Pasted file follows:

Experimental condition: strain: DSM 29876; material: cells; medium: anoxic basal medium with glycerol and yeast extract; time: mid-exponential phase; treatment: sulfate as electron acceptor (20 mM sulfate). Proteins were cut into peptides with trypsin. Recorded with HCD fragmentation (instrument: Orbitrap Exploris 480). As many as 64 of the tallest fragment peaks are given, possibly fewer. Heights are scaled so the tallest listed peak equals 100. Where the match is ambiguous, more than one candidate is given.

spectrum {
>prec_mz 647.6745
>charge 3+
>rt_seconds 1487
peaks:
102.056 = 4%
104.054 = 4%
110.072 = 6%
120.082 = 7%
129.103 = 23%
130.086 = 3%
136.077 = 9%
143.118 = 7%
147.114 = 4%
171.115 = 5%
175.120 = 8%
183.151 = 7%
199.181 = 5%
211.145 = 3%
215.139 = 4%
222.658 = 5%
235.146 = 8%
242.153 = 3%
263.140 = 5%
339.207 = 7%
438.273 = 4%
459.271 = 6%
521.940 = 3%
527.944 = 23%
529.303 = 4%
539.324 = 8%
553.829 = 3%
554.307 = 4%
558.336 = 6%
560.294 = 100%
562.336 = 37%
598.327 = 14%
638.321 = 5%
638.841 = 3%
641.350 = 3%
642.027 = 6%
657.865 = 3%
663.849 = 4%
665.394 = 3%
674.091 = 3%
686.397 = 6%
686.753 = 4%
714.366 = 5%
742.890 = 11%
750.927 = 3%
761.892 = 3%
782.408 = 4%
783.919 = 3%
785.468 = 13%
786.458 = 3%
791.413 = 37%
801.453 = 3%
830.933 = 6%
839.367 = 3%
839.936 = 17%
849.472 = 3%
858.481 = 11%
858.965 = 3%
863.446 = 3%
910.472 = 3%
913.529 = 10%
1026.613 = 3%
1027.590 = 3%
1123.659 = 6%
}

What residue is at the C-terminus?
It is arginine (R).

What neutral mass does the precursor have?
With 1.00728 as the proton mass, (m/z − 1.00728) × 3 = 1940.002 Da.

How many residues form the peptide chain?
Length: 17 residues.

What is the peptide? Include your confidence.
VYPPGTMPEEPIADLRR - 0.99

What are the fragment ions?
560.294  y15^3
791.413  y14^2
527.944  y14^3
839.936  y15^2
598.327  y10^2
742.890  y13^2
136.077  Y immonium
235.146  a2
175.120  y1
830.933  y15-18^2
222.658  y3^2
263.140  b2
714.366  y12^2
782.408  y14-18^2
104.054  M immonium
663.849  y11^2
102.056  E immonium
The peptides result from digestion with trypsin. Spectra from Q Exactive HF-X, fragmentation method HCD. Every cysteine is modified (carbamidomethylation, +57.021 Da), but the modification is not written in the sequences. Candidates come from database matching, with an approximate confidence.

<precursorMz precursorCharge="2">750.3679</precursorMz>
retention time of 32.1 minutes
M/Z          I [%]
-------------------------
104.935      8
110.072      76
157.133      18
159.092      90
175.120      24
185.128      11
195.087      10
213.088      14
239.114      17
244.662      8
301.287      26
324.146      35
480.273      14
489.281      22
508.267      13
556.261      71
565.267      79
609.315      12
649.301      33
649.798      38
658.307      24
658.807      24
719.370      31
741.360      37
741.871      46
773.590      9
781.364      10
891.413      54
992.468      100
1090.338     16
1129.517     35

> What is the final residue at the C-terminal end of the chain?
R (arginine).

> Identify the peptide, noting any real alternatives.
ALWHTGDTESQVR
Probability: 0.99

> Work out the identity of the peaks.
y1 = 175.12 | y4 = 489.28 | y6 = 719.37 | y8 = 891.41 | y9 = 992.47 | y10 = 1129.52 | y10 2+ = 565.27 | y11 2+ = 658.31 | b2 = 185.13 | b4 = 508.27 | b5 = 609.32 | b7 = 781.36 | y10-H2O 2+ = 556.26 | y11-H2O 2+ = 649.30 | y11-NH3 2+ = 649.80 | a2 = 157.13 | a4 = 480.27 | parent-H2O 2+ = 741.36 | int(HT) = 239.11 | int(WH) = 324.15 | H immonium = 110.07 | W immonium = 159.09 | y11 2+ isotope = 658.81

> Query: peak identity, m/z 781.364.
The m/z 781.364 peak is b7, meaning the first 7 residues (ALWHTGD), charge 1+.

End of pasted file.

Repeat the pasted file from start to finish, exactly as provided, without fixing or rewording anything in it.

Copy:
Experimental condition: strain: DSM 29876; material: cells; medium: anoxic basal medium with glycerol and yeast extract; time: mid-exponential phase; treatment: sulfate as electron acceptor (20 mM sulfate). Proteins were cut into peptides with trypsin. Recorded with HCD fragmentation (instrument: Orbitrap Exploris 480). As many as 64 of the tallest fragment peaks are given, possibly fewer. Heights are scaled so the tallest listed peak equals 100. Where the match is ambiguous, more than one candidate is given.

spectrum {
>prec_mz 647.6745
>charge 3+
>rt_seconds 1487
peaks:
102.056 = 4%
104.054 = 4%
110.072 = 6%
120.082 = 7%
129.103 = 23%
130.086 = 3%
136.077 = 9%
143.118 = 7%
147.114 = 4%
171.115 = 5%
175.120 = 8%
183.151 = 7%
199.181 = 5%
211.145 = 3%
215.139 = 4%
222.658 = 5%
235.146 = 8%
242.153 = 3%
263.140 = 5%
339.207 = 7%
438.273 = 4%
459.271 = 6%
521.940 = 3%
527.944 = 23%
529.303 = 4%
539.324 = 8%
553.829 = 3%
554.307 = 4%
558.336 = 6%
560.294 = 100%
562.336 = 37%
598.327 = 14%
638.321 = 5%
638.841 = 3%
641.350 = 3%
642.027 = 6%
657.865 = 3%
663.849 = 4%
665.394 = 3%
674.091 = 3%
686.397 = 6%
686.753 = 4%
714.366 = 5%
742.890 = 11%
750.927 = 3%
761.892 = 3%
782.408 = 4%
783.919 = 3%
785.468 = 13%
786.458 = 3%
791.413 = 37%
801.453 = 3%
830.933 = 6%
839.367 = 3%
839.936 = 17%
849.472 = 3%
858.481 = 11%
858.965 = 3%
863.446 = 3%
910.472 = 3%
913.529 = 10%
1026.613 = 3%
1027.590 = 3%
1123.659 = 6%
}

What residue is at the C-terminus?
It is arginine (R).

What neutral mass does the precursor have?
With 1.00728 as the proton mass, (m/z − 1.00728) × 3 = 1940.002 Da.

How many residues form the peptide chain?
Length: 17 residues.

What is the peptide? Include your confidence.
VYPPGTMPEEPIADLRR - 0.99

What are the fragment ions?
560.294  y15^3
791.413  y14^2
527.944  y14^3
839.936  y15^2
598.327  y10^2
742.890  y13^2
136.077  Y immonium
235.146  a2
175.120  y1
830.933  y15-18^2
222.658  y3^2
263.140  b2
714.366  y12^2
782.408  y14-18^2
104.054  M immonium
663.849  y11^2
102.056  E immonium
The peptides result from digestion with trypsin. Spectra from Q Exactive HF-X, fragmentation method HCD. Every cysteine is modified (carbamidomethylation, +57.021 Da), but the modification is not written in the sequences. Candidates come from database matching, with an approximate confidence.

<precursorMz precursorCharge="2">750.3679</precursorMz>
retention time of 32.1 minutes
M/Z          I [%]
-------------------------
104.935      8
110.072      76
157.133      18
159.092      90
175.120      24
185.128      11
195.087      10
213.088      14
239.114      17
244.662      8
301.287      26
324.146      35
480.273      14
489.281      22
508.267      13
556.261      71
565.267      79
609.315      12
649.301      33
649.798      38
658.307      24
658.807      24
719.370      31
741.360      37
741.871      46
773.590      9
781.364      10
891.413      54
992.468      100
1090.338     16
1129.517     35

> What is the final residue at the C-terminal end of the chain?
R (arginine).

> Identify the peptide, noting any real alternatives.
ALWHTGDTESQVR
Probability: 0.99

> Work out the identity of the peaks.
y1 = 175.12 | y4 = 489.28 | y6 = 719.37 | y8 = 891.41 | y9 = 992.47 | y10 = 1129.52 | y10 2+ = 565.27 | y11 2+ = 658.31 | b2 = 185.13 | b4 = 508.27 | b5 = 609.32 | b7 = 781.36 | y10-H2O 2+ = 556.26 | y11-H2O 2+ = 649.30 | y11-NH3 2+ = 649.80 | a2 = 157.13 | a4 = 480.27 | parent-H2O 2+ = 741.36 | int(HT) = 239.11 | int(WH) = 324.15 | H immonium = 110.07 | W immonium = 159.09 | y11 2+ isotope = 658.81

> Query: peak identity, m/z 781.364.
The m/z 781.364 peak is b7, meaning the first 7 residues (ALWHTGD), charge 1+.